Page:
Brainstorming with the team led to some creative and interesting ideas for the redesign. But given the timeframe and how an enterprise company works in regards to any type of change to existing products, I had to be a bit more realistic and tactical in what could be accomplished in development. Here are some of the criteria that shaped the design direction:

Collaboration across product teams

Changes in how monitoring works in the web app interface need to be agreed upon by a couple of teams that have different product roadmaps and product leaders from our team. For example, any of the UI redesign ideas will most likely need the API monitoring team to spend some time tweaking their API. How much of a UI redesign can be accomplished may rely on how many changes to the API the other teams are willing to work on.

Balancing between new and established design patterns

An internal Rackspace UX design library filled with design patterns, components, and information architecture exists to unify all the product interfaces. Walking the line between sticking with convention and breaking away to design something better optimized for the problem at hand is something that a designer faces often, especially on products that existed before one joined the company. And to top it off, agreement from the internal UX library stakeholders is necessary to move forward.

Nuanced monitoring concepts

A strong understanding of the monitoring API is needed to ensure that whatever redesign does happen covers as many edge cases as we can uncover. This is especially true when trying to make sure the monitoring functions the advanced users have set on their servers in the CLI surfaces well in the web interface.

Server Monitoring UI Redesign

The average user is not motivated to write or edit server monitoring alarms in a coding script. As the ideation stage continued and our understanding of the monitoring API documentations increased, a team developer and I realized that the API served up simple examples of alarm coding scripts. From a technical perspective, a list of example alarms can be easily modified frequently without interrupting the other teams. If we can serve up a list of example scripts in the API, we can convert those scripts into interactive buttons, numbers, and other widgets in the web interface.

The following design shows how users, whether novice or more advanced, can modify the monitoring alarm parameters and thresholds in the web interface.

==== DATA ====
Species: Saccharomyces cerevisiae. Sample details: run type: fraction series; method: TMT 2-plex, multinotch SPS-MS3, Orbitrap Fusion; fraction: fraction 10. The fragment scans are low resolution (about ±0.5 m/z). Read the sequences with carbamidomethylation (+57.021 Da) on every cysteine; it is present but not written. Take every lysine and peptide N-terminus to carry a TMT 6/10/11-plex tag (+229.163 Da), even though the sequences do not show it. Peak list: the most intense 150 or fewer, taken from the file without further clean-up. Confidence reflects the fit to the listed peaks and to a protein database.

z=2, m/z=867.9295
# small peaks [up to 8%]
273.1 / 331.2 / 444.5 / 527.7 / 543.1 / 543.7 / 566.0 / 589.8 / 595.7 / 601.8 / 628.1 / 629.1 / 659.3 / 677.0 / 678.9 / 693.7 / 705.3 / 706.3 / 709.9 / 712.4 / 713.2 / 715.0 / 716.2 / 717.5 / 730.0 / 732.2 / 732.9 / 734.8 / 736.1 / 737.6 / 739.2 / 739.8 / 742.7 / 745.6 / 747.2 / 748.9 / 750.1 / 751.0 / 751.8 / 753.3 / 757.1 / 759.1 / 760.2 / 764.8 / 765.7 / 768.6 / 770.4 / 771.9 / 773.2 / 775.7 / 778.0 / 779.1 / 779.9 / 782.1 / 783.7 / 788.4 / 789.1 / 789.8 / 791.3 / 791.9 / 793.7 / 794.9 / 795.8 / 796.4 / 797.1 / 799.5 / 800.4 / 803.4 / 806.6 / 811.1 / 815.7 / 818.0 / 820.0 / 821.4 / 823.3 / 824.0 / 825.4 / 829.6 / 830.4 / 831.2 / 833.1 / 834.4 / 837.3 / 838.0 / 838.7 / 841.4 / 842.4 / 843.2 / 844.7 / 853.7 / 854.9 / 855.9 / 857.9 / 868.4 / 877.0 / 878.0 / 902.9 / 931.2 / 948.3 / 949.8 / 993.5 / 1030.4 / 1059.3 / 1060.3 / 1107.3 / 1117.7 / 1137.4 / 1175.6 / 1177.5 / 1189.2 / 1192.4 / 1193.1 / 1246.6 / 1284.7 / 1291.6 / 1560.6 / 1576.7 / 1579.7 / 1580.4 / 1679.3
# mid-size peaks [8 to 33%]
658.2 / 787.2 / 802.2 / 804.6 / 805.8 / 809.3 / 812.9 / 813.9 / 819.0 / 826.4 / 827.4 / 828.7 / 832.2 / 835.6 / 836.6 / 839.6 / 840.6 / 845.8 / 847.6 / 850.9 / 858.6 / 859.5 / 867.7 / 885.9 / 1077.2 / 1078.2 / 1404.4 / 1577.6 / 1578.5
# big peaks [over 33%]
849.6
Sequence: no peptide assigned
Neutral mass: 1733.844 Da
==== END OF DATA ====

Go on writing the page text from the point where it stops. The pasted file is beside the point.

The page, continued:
Step 1: Choose a preset alarm

The task is broken down into two steps—the first step is for the user to choose an alarm from a list that we have defined. Advanced users can also create an alarm from scratch

Support text gives the user better context for what each alarm is. Note: final descriptions are more human-friendly compared to the image.

Step 2: Basic Settings

The next step is to decide on the thresholds and parameters of the alarm. Every single field is set to general default for low maintenance servers. Users can modify them to better fit the usage of their servers.

Live metrics of their server are shown to better give context on what parameters they should set.

Settings for Advanced Users

For those who need more complex alarms, they can write their own. A good amount of guiding text and links help users learn how to write one.

When switching over to advance mode from basic, the input box is prefilled with the coding script of the basic alarm.

A closer look at the design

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An alarm can utilize an assortment of server metrics. In the advanced mode, there are descriptions of each metric and examples of how to write it into the code.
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Live, updating metrics of their server is shown to give the user context on what parameters they should set.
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Advance mode: After writing the alarm criteria and parameters, the user can test to see if the code script is valid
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Inline call-to-action links to let the user know they can go to another mode.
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It is not possible for in the system to switch between a custom alarm script the user has written in the advanced mode to the basic mode. A message appears to confirm that the user wants modes and lost the data.